Painted Persians carry sheep farmer through drought
Farmer's Weekly|April 16, 2021
The demand for multicoloured Persian sheep in the Middle East has helped Northern Cape breeder Koenie Kotzé endure the drought. Annelie Coleman reports on how he discovered this market.
Annelie Coleman

ABOVE: Tricoloured sheep, such as these Persians with their black, brown and white coats, are highly sought after in the Middle East, where they are kept as a hobby.

Koenie Kotze, who farms between Douglas and Prieska in the Northern Cape, is a keen livestock breeder. He runs Bonsmara and Dexter commercial cattle herds, as well as small stock studs, including Savanna and Boer goats, and Dorper, White Dorper, Van Rooy and Blackhead Persian sheep.

His interest in breeding animals has also resulted in a flock of highly sought-after exotic Persians (which are not considered for stud breeding). In addition, he breeds four- and five-horned sheep to preserve their genetics.

TRICOLOURED PERSIANS

In one of his most ambitious endeavours to date, kotze has succeeded, through careful selection, inbreeding Persians that are red speckled, black-speckled, blue-speckled, pink-speckled and white-speckled respectively, as well as two tricoloured types. The tricoloured combinations consist of black, brown and white sheep and blue, pink and white sheep.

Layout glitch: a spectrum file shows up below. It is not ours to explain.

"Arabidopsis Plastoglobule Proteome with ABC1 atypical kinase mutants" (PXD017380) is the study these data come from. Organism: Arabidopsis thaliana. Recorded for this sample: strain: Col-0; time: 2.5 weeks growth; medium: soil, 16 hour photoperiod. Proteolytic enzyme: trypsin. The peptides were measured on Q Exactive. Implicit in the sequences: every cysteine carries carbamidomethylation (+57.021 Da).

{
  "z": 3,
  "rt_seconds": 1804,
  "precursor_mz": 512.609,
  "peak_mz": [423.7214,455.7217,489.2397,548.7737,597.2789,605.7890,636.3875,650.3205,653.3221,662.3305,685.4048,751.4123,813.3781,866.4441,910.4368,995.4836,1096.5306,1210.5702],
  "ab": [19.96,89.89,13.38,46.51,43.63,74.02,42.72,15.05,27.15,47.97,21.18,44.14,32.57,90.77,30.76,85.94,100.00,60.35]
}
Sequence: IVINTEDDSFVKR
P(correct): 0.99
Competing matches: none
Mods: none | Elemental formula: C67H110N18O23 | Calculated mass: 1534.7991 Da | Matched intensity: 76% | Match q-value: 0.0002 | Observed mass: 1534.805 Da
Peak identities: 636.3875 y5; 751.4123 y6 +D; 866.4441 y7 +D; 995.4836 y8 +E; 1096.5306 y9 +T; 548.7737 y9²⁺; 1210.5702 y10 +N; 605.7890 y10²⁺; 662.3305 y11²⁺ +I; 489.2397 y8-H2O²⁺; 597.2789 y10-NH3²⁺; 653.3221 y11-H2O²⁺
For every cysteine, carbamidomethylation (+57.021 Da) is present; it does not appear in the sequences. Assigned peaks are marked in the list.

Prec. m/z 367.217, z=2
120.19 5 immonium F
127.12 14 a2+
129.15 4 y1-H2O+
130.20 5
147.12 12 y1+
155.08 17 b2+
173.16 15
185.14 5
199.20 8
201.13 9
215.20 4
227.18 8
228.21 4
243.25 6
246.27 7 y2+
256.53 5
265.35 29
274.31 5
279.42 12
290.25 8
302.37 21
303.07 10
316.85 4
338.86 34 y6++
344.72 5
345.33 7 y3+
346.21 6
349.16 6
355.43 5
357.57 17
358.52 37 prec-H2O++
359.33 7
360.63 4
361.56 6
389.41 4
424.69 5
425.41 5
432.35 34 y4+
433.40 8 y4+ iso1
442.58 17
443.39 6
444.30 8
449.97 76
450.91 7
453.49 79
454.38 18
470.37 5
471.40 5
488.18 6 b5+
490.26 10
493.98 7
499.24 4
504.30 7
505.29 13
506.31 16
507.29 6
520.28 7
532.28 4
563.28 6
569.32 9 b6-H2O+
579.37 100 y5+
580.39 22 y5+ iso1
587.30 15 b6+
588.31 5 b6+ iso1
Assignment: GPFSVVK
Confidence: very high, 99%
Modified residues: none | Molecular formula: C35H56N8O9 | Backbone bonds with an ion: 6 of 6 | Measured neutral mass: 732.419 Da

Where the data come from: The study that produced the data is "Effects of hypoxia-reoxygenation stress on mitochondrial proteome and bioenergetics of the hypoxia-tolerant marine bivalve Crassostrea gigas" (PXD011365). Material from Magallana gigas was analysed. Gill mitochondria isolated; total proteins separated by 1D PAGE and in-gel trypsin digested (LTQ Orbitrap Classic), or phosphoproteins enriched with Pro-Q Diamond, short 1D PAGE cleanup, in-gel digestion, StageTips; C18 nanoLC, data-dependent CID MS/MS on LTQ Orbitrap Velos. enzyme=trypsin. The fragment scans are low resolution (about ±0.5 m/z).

“All the colours are sought after by buyers in the Middle East, but the tricolours are the most popular. White and red speckles are also gaining popularity. My wife Marina and I like the black, brown and white combinations in particular,” says Kotze.

The sheep are kept as a leisure pursuit in the United Arab Emirates (UAE), and competition amongst buyers is intense. Owners are keen to outdo each other with new and more impressive colour nuances, tones and shades, according to Kotze.

METICULOUS SELECTION AND ANIMAL PAIRING HAVE ENABLED SEVEN COLOUR STRAINS TO BE ESTABLISHED SO FAR

Persian sheep are ideal for hobbyist farmers as they are small, calm, naturally polled and do not require shearing. Although the exotic Persians are not recognised as a separate breed by the Blackhead Persian Sheep Breeders’ Society of South Africa, all the animals earmarked for the export market must meet the minimum breed standards as set out by the society. Before being exported, animals are examined by Persian society inspectors for diseases according to the importers’ protocols. Royalties are paid to the society for each sheep exported.

COMPLEX GENETICS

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